Commission reviews solar farm zoning; Some in agriculture want the option to contract with solar companies

Published 1:20 pm Monday, February 28, 2022

The Danville-Boyle County Planning and Zoning Commission is working on an amendment to zoning ordinance chapter 5, which involves solar farms in Boyle County.

Director Steve Hunter said there has been discussion about a large industrial solar farm coming to eastern Boyle County. He said in recent years he’s been approached by solar companies looking to come to the county.

One company was looking at a farm in the Clifton Road area. In December, the fiscal court voted to enact a moratorium on solar farms until the planning commission can revise the county’s regulations for solar farms.

Hunter said local governments across the state, including Boyle County, adopted the standard Kentucky law regarding solar farms. Currently in Boyle County, solar farms are allowed to be on land zoned agricultural and industrial.

In 2021, Senate Bill 266 was introduced to a Senate committee, which would ban solar farms on land that is zoned for agriculture. Land would have to be changed to industrial for solar farms, which are technically called merchant electric generating facilities. The state law defines those as sizable facilities that a company sells into utility grids for wholesale, not including small farms that do not sell electricity.

Counties that have planning and zoning can add rules to the state law, like setbacks from other buildings and properties. Private companies have to follow different rules in different counties that they go to.

“When I met with a company, they said in their opinion that Kentucky is a little behind the times, because there was a state law that basically said ‘here’s our rules, but if you have P&Z, you have other rules.’ As you can imagine, we have about 20 counties that have county-wide zoning, and we’ve all got different rules,” Hunter said.

Senate Bill 69 was recently introduced by Senator Paul Hornback, which might limit counties to only have control over certain things like setbacks. Hunter said any ordinance change they make in response to the moratorium might be affected by changing state laws.

In a planning meeting on Jan. 26, the change that Hunter and the planning commission proposed is that if a solar facility is over 50 megawatts, it should be zoned for industrial use, not agriculture. Currently at the state level companies can build solar farms on agricultural land with a conditional use permit. But Hunter said that process would not be ideal for Boyle County.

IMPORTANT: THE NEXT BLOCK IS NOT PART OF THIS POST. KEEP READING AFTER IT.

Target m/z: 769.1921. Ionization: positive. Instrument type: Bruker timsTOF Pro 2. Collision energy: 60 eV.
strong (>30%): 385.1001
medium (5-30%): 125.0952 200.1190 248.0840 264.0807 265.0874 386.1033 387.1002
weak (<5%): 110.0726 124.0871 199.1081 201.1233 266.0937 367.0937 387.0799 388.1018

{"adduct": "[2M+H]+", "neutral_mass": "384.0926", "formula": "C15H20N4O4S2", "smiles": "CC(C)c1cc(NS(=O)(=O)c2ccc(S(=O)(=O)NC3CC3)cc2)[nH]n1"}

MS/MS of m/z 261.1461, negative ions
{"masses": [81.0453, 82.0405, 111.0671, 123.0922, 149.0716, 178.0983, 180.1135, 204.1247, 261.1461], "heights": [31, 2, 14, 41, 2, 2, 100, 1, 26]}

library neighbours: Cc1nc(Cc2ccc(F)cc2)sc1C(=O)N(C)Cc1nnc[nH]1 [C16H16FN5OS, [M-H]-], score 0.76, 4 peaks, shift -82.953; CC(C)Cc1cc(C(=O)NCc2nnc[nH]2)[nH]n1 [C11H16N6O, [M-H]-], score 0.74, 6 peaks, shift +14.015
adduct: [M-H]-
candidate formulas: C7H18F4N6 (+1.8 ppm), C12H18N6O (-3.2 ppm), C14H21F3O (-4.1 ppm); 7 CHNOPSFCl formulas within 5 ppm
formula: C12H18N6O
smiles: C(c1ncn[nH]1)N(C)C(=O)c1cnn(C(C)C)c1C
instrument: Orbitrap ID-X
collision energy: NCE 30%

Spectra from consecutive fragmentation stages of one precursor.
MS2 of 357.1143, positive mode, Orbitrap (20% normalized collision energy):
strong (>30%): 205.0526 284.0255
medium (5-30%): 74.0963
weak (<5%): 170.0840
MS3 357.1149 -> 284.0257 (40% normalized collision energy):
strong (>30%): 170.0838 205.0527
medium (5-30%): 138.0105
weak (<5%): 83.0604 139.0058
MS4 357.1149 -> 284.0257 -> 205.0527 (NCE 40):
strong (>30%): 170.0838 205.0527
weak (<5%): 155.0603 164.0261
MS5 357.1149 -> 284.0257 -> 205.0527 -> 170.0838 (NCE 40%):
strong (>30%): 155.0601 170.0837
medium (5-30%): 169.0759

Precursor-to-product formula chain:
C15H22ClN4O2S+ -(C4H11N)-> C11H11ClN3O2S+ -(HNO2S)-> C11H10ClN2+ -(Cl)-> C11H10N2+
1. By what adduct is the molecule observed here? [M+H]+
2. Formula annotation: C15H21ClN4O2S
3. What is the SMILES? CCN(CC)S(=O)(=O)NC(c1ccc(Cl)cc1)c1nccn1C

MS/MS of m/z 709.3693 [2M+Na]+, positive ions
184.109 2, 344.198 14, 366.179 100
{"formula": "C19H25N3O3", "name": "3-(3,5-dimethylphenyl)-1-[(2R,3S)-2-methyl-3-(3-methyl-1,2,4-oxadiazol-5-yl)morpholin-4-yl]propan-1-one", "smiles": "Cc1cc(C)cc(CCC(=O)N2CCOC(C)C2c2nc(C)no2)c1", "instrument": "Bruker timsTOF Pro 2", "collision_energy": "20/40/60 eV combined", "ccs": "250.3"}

“At some level, we’re no longer in agricultural use,” Hunter said. “Our opinion is that at some level, you’re in industrial use, and if that’s the case, you need to zone industrial.”

The change would mean if a solar farm wants to stay in the agricultural zone, it has to be less than 50 megawatts on 10 acres, and 50% of the property has to stay agricultural use.

Hunter explained that currently, a megawatt is approximately four to six acres, so a 50 megawatt facility is 250 acres. In the planning meeting on Feb. 23, the commission debated about how many acres or megawatts should be the standard for industrial zoning. Commissioners said that solar technology may change where a megawatt would be less than four to six acres, and that they need to plan accordingly.

Sarah Vahlkamp from Smart Growth Boyle spoke in favor of the amendment. Smart Growth Boyle is a local organization of citizens who support a balance between development and preservation.

Valhkamp said they support solar energy as a way to move away from fossil fuels, but do not think that farmland should pay a price. She explained that Boyle County has areas that are already zoned industrial that are not being used.

“We at Smart Growth Boyle have always supported the preservation of farmland and do not want to see more agricultural land go out of production,” Vahlkamp said. “We hope that solar farms can be confined to areas already zoned industrial.”

Others at both meetings spoke about the importance of keeping plant life and pollinators around solar panels, and that there should be rules in place to protect the land.

Mary Robin Spoonamore, whose family owns a farm near Clifton Road that was approached by a solar company, spoke on behalf of area farmers and her parents, who have farmed all their lives. Spoonamore’s family was looking into the possibility of contracting with a solar company so her parents could retire.

“We do think that the farmer’s voice, the people who have farmed for a lifetime and have worked their land deserve some options for their land that aren’t shut down by county ordinance,” Spoonamore said.

She said that while she appreciates everything the land has given them, that farming has only gotten less sustainable over time. While her family turned down the contract, she said they would continue looking into solar as a way for her parents to have a retirement.

“There are more than a handful of older farmers in our county who find present farming hardly sustainable, and their voice deserves to be heard and considered as part of this solar/farmland preservation conversation,” she said.

The planning commission will continue discussing the amendment. The fiscal court extended the moratorium to May 1.